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Bulgari Zendaya Anne Hathaway

Lez be honest, the new Bulgari ad isn’t that sapphic

It’s just two women

The scene opens. An opulent Italian villa. Two women, one slightly older, one slightly younger stand by a tree. Their diamond and emerald necklaces sparkle as they walk side by side up some stairs. They glance briefly at each other. Vaguely nonsensical phrases float by in the background. They dance separately in a ballroom. They don’t touch. Sapphic? Or two beautiful straight women in a fashion campaign? Who’s to say. 

Yesterday, luxury jewellery brand Bulgari dropped its new campaign, “Unexpected Wonders”, a short film directed by Paolo Sorrentino and starring Anne Hathaway and Zendaya. As with most fashion campaigns, the film trades mainly on vibes – aesthetic shots of luxurious interiors, falling flowers and actresses dripping in diamonds with no real plot.

Despite this, however, the internet has adopted this little video as its latest “sapphic” representation, claiming Hathaway and Zendaya are giving off rich-lesbians-in-a-heist-film vibes. Carol meets Ocean’s Eight, they say.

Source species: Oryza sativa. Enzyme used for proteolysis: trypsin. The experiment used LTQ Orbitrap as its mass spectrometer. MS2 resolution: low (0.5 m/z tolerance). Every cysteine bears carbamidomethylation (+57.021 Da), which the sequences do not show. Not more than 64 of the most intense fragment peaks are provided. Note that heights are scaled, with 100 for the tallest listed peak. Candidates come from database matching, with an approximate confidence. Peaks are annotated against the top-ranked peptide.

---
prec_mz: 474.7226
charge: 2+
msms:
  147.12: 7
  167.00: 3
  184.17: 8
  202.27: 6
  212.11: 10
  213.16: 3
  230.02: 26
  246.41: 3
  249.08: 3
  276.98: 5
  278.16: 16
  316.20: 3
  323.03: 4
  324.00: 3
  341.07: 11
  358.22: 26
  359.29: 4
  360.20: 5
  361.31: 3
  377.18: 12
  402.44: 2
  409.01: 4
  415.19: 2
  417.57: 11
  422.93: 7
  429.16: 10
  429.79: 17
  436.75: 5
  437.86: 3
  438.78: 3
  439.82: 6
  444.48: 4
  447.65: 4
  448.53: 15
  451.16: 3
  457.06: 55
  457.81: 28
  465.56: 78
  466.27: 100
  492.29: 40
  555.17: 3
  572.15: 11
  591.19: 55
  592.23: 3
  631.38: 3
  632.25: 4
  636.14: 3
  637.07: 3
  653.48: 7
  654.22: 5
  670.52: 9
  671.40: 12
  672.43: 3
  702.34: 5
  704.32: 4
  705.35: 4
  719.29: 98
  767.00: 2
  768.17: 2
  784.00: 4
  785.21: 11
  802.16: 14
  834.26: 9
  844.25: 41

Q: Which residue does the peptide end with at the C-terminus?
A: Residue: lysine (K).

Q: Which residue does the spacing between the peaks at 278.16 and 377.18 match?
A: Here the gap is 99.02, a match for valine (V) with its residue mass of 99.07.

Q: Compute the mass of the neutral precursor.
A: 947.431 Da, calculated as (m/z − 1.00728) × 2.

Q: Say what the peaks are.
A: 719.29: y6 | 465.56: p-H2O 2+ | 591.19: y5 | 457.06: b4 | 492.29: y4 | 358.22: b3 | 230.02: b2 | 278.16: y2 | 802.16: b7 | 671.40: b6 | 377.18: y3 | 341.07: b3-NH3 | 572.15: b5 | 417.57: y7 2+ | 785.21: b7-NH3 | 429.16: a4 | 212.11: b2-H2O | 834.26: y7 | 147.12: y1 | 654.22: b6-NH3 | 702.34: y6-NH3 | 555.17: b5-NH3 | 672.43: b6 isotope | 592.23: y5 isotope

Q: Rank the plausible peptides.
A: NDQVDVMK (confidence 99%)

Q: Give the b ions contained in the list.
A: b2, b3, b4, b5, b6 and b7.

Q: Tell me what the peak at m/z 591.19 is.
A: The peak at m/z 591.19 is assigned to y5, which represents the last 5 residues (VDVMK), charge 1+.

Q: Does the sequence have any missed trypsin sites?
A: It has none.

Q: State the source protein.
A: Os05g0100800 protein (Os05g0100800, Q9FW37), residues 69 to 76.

Listen. I don’t want to be a spoilsport. I understand the desire to see lesbians on screen and to find queer symbolism in ostensibly straight narratives. I did watch Coronation Street for months because of Sophie and Sian. I suffered through Kevin Spacey in I Love Dick for Roberta Colindrez. I stand by Juno and Bend it like Beckham being films about queer women.

I love the idea of a world in which Zendaya and Hathaway are wealthy lovers and, perhaps, murderous jewel thieves at the same time. But let’s be honest – this Bulgari ad isn’t that. We can do better for our gay representation than two straight women vaguely making eye contact with no sexual tension. We have actual scenes of Zendaya playing a queer women. Rue being explicitly eaten out by Jules – no magical metaphors, no food fight metaphors, no coded hints to the audience necessary. 

Let’s bring that energy to the table. Just as we don’t have to hold up straight women in trousers as sapphic icons, we don’t have to rely on wistful glances and repressed longing. Watch Betty or Vida. Soon we will have lesbian fight clubs and queer road trip sex comedies. That’s the kind of wildly sapphic content we need, in my opinion. But watch the ad below and decide for yourself.